Realise as required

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Why?

In most cases, your stakeholders know exactly what they would like from the IT system/application you are developing. Understanding all the stakeholders’ needs and wishes, and realising a solution that conforms to these where possible, can be a challenge. This pattern helps to structurally investigate, realise and test your solution based on the stakeholders’ needs.

How?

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Developing an IT system that meets the stakeholders’ demands, requires extensive investigation of what it is they actually need (Field). This is the basis for realising the system (Workshop). Mostly, an iterative approach (such as Agile) works best to loop over Field, Workshop and Lab, so that stakeholders can evaluate and give feedback on intermediate results (Lab). Based on the feedback from the stakeholders, the requirements can be adapted and further refined for a next iteration of Field, Workshop and Lab.

When?

This pattern typically starts during the analysis phase and continues during the design and realisation/evaluation phases. It also works very well in an agile setting, and therefore the loops can be repeated resulting in a continuously improving IT system that fits the needs of the stakeholders more accurately with every iteration (sprint).

Risks

As this pattern does not take available work (Library, Showroom) into account, you might not be aware of solutions or comparable products that are already available and could help you or inspire ideas.

Tip: In case your knowledge about the (solution) domain is lagging, consider to first start or integrate with a Library related method such as comparable product analysis.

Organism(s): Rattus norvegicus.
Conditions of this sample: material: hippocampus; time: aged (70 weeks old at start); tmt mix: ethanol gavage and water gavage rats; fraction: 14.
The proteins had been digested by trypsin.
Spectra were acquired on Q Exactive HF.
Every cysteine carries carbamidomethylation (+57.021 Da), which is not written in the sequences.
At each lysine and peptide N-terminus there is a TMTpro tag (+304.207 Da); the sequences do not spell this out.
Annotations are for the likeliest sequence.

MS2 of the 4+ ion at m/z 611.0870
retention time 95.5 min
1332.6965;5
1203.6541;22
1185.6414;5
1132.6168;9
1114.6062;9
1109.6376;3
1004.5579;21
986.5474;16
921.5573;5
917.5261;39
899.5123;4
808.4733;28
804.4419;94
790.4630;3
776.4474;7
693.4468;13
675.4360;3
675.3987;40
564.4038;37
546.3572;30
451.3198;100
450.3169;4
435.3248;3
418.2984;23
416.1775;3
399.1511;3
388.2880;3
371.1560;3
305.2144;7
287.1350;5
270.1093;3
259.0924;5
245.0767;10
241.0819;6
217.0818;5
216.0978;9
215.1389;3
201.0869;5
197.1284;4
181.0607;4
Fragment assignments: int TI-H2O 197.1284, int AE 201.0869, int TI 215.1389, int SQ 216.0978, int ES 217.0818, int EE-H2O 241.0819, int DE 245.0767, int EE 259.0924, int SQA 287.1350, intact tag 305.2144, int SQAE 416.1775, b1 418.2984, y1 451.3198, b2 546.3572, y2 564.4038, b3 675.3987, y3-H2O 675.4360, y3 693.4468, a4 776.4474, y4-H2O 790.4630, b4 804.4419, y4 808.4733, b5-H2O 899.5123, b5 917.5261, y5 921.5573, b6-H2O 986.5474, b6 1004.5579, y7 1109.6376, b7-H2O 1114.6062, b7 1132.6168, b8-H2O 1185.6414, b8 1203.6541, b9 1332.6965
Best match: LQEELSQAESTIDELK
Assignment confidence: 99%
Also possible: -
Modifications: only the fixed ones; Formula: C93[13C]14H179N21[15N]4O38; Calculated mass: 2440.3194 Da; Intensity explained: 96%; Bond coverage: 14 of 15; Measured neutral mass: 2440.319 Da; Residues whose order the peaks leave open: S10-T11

Another risk is that stakeholders could have opposing needs or that they differ in the prioritisation of the requirements. By deciding who will be responsible for the requirements and their prioritisation (called the Product Owner in Agile-scrum) at the end of the day before you begin, you can prevent long discussions or having to constantly change the requirements depending on who you are talking with.


Examples from practice

An app to inform concert visitors

You are asked to develop an app for an upcoming concert to inform visitors about the programme, guiding them through the areas of the concert, supporting them in making decisions about which stage to go, etc.

You perform a stakeholder analysis (Field), and conduct interviews with the most important stakeholders (Field). You define and prioritise the requirements as user stories (Workshop) and develop the app in a number of sprints. At the end of each sprint, you test against the requirements with system tests (Lab) and do usability testing (Lab). Also, you define the priorities and if needed, update the user stories together with the stakeholders (Field/Workshop).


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(1) What are the needs of the stakeholders?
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(2) Define user stories. What is the priority of the user stories for the stakeholders?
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(3) Realise the user story as an artefact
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(4) Test the artefact. What are the results from system- and usability tests?

Define a new website UX

A company wants to change their branding and their websites to be fully redesigned as well. You are asked to define the new UX of the websites. You assemble a focus group to define and clarify what is important in terms of UX for this company and their users (Field). Based on this input, you create a paper prototype (Workshop). After that, you select a small representative group of users and ask them to go through your prototype whilst thinking out loud (Lab).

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(1) What are important UX aspects for the stakeholders?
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(2) Create a paper prototype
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(3) How do users experience the usability of the prototype (when talking out loud)?